Top Five Tips For Writing A CV

After a while of not posting here, I just decided to drop something a reader has been on my neck for!
I had to do a little nosing around before I could come up with this! Thanks to him, I can now write a classy CV on my own (Incase you haven't heard, CV stands for Curriculum Vitae).
Writing a CV is like a puzzle that requires you to put shapes together to create a complete picture.

We all know that employers receive an average of 60 applicants for every advertisement for a low-skilled job, and 20 for every skilled job! So with this kind of figure, you need to make sure your own application stands out. How would you do that? Writing and submitting an amazing CV and application letter (I guess my next post would be about writing a good application letter)!
According to research by the Chartered Institute of Personnel and Development (CIPD), almost half of the candidates who apply for an opening are perfectly suitable for the role, so that makes their CV all the more important when attempting to stand out from the crowd.

Writing a CV is like a puzzle that requires you to put shapes together to create a complete picture. There are some golden rules for getting a CV neat and correct; aside focusing on accuracy, spelling and grammar,you need to focus on these too:

1. Tailor your CV to a specific job: Different CV content for different job application! It is vital to ensure the CV is relevant to each job application, rather than sending the same generic CV to a different employer with no spice to bring you out.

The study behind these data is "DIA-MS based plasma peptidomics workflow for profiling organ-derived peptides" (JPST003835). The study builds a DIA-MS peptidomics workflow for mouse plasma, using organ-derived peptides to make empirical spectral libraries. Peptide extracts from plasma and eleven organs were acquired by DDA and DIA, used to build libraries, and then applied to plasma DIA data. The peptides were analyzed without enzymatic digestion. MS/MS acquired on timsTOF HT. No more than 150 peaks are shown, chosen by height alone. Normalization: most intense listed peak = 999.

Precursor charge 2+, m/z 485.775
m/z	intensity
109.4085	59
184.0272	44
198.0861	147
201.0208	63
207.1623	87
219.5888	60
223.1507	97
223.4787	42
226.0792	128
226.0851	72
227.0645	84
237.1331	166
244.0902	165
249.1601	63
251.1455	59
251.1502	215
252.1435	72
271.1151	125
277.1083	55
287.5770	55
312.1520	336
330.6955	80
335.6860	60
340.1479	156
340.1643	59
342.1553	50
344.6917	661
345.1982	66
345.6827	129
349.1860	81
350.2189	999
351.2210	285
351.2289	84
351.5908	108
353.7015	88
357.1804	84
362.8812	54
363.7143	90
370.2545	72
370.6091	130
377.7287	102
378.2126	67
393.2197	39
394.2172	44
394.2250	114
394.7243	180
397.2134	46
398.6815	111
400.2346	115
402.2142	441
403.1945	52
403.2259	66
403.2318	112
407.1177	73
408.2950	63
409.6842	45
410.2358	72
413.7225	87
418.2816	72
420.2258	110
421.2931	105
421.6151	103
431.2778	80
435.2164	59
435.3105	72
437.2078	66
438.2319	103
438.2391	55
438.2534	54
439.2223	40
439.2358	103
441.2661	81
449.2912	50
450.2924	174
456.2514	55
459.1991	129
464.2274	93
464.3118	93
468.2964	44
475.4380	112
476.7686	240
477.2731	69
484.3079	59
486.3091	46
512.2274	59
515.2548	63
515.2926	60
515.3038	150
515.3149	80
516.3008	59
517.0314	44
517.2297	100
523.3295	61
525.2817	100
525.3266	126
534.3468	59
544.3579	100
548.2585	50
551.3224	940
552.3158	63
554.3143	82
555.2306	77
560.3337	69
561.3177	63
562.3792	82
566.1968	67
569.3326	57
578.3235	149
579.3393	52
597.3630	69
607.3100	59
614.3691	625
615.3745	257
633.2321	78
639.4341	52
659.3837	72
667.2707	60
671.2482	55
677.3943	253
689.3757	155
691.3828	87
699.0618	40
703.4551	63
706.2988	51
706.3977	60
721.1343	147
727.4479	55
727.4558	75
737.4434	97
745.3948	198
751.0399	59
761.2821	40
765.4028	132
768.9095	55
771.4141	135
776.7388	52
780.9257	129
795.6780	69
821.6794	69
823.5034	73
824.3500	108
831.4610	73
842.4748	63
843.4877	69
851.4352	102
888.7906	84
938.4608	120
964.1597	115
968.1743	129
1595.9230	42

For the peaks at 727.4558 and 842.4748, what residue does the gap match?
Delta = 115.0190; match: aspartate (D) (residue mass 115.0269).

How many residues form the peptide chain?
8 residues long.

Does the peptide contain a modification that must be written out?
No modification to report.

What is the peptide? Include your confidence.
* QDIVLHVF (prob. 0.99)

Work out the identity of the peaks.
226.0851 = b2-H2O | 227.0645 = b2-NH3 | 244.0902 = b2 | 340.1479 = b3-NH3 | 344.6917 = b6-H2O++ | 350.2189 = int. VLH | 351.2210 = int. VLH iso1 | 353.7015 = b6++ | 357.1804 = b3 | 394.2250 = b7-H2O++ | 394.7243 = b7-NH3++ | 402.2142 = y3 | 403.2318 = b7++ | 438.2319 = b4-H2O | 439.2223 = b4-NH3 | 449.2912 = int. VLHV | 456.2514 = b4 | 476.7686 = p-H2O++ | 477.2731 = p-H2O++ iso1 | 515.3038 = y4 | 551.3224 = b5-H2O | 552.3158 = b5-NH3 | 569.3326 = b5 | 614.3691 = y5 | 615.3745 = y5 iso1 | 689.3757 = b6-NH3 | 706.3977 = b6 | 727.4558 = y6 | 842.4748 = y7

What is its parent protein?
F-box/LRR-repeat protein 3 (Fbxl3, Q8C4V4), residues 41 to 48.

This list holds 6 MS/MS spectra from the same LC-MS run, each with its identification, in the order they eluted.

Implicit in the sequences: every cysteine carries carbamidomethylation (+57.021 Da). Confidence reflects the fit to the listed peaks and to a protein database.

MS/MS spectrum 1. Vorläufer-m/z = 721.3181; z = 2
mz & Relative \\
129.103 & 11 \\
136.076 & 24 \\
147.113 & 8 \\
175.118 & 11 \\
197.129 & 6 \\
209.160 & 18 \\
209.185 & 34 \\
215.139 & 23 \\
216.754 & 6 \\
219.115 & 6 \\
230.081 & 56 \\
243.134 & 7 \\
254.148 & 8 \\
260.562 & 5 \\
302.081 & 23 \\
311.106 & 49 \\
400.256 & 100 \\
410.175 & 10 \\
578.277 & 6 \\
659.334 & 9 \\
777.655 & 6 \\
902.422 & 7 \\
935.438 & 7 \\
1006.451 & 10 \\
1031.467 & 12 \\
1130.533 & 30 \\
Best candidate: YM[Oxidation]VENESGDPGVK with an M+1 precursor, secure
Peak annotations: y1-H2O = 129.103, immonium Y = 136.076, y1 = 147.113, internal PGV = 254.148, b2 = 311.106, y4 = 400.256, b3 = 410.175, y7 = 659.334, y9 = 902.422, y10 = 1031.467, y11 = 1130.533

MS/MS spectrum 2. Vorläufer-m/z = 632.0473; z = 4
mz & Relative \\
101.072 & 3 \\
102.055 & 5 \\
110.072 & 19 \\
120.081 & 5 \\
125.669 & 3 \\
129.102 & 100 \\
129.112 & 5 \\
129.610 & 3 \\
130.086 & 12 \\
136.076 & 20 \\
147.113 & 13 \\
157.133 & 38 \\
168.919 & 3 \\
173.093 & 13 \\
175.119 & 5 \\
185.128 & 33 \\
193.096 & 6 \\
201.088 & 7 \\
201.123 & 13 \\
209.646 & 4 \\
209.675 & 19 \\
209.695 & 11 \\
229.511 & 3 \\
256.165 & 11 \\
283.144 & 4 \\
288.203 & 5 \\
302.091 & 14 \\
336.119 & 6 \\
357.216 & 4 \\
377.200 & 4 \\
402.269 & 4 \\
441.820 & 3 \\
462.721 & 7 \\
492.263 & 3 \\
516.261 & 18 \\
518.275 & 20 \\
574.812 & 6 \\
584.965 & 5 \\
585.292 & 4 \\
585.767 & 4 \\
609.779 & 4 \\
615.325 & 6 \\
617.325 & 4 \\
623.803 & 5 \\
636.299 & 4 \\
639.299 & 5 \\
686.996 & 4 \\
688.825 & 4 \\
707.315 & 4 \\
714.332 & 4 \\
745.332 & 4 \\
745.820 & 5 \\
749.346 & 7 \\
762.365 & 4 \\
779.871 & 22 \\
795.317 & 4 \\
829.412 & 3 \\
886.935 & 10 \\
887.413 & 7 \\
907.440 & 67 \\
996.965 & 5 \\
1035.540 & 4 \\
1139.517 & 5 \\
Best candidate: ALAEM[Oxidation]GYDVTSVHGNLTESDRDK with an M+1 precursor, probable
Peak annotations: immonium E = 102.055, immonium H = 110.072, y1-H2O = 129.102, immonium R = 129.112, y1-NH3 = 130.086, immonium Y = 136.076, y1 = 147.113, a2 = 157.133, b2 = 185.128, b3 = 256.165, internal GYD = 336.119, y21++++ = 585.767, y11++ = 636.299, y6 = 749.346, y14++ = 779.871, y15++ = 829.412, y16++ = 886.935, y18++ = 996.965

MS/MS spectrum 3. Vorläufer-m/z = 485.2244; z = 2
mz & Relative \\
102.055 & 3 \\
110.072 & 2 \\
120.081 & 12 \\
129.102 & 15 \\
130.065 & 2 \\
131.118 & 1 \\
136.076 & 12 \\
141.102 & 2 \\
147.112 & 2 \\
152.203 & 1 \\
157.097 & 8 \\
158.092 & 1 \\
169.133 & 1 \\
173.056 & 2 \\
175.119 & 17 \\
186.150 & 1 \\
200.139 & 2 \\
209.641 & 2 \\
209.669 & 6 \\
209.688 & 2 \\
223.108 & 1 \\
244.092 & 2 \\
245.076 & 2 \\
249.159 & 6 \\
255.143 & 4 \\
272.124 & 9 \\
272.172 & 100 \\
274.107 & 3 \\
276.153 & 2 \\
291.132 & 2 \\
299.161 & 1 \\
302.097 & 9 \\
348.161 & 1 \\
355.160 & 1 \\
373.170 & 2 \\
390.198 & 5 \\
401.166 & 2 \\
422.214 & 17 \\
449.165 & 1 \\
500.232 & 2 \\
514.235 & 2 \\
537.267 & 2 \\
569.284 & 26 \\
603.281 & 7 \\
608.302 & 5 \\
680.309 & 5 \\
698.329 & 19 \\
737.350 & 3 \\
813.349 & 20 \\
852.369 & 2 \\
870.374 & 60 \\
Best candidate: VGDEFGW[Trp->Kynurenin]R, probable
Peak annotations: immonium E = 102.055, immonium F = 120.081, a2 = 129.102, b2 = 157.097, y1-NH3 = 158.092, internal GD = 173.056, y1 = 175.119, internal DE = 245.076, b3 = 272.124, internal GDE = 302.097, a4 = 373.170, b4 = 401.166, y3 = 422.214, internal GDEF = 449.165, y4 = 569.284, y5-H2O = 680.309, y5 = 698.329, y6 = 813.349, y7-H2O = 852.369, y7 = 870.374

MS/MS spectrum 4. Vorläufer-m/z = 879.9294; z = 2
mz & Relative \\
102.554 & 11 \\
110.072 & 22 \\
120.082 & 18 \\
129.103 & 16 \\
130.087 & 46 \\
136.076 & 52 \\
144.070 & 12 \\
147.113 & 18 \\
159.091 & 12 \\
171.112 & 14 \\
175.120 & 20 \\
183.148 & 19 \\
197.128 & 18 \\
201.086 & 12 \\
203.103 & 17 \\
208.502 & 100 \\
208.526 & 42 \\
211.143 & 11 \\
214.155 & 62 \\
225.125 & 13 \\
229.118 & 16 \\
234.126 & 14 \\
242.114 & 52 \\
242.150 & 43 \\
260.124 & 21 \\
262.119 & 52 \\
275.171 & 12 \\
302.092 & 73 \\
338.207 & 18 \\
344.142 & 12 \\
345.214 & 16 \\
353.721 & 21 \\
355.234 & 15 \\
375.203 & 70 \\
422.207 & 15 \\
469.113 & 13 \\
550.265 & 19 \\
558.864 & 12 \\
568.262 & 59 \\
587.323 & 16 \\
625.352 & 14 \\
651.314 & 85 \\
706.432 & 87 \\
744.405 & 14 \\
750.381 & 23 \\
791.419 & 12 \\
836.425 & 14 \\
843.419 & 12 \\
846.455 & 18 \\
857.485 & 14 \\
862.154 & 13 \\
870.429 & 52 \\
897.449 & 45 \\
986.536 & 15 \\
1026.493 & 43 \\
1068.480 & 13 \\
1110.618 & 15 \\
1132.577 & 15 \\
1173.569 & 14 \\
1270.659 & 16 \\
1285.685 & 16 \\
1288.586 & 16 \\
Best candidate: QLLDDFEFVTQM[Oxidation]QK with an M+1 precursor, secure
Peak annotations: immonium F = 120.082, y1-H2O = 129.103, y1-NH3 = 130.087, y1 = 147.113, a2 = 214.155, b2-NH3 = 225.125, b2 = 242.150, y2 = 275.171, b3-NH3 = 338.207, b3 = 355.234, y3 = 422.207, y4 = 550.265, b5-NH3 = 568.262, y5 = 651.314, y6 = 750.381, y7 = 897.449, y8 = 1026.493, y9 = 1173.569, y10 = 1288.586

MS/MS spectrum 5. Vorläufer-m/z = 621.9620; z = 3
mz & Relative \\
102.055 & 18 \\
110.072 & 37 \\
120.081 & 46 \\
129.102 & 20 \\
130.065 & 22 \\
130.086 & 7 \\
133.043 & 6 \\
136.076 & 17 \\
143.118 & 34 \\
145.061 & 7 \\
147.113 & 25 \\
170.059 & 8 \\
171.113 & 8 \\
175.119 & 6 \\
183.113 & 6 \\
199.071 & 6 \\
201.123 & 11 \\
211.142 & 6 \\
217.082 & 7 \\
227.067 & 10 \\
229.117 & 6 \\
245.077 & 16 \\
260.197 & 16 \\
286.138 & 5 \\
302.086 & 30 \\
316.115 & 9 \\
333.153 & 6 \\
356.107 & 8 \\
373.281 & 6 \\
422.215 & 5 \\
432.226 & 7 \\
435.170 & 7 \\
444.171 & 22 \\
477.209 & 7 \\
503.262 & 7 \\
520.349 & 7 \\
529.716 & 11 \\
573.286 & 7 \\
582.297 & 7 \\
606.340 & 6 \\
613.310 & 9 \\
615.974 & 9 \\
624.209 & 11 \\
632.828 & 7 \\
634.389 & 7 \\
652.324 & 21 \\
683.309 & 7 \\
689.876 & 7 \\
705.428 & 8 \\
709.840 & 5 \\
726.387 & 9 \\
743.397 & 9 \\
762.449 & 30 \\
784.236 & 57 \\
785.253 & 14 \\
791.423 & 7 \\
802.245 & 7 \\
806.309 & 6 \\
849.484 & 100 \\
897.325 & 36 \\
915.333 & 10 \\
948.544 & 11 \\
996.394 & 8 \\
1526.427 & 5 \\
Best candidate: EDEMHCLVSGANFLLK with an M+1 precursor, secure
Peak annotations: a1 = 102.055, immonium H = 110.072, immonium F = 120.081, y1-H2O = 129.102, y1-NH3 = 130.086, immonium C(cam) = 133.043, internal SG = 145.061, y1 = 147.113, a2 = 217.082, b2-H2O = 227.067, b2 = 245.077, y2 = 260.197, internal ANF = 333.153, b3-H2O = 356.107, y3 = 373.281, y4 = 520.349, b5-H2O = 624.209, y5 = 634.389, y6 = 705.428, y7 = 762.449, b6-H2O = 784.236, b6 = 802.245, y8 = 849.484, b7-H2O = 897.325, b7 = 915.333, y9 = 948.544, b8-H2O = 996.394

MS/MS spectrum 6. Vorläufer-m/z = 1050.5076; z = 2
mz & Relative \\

2. Keep it simple and precise: Your CV should not be long and complex! It should be easy to read and try using active language. Two pages of A4 is enough with a mini profile included in the first half page.

3. Include key information: Information like your personal details, including name, address, phone number, email address and any professional social media presence should be clear and included. A date of birth may not be needed, owing to age discrimination rules. A photo is only essential for jobs such as acting and modelling, otherwise it is a matter of choice.

4. Showcase your achievements: Try to include your achievements or experiences, this would give them the impression that you have what they need. While trying to do that, don't over hype yourself just to let them know that you are worth a lot! It may send the wrong message. Just offer evidence of how targets were exceeded and ideas created by you, but always be honest.

5. Check and double check what you have written: To avoid sloppy errors, take a fresh look the next day and ask for a second opinion from a trusted friend or colleague. For funny errors, its safe to triple check your content for grammatical errors, spelling or punctuation. So you won't be like the applicant who ignored commas when describing his interests as “cooking dogs and interesting people”.

Uhmmmmm, I think I have exhausted my points! Hope its helpful?

What do you think?


  1. Great tips!!!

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  3. Woah... I am so sharing this

  4. Nice work here. I remain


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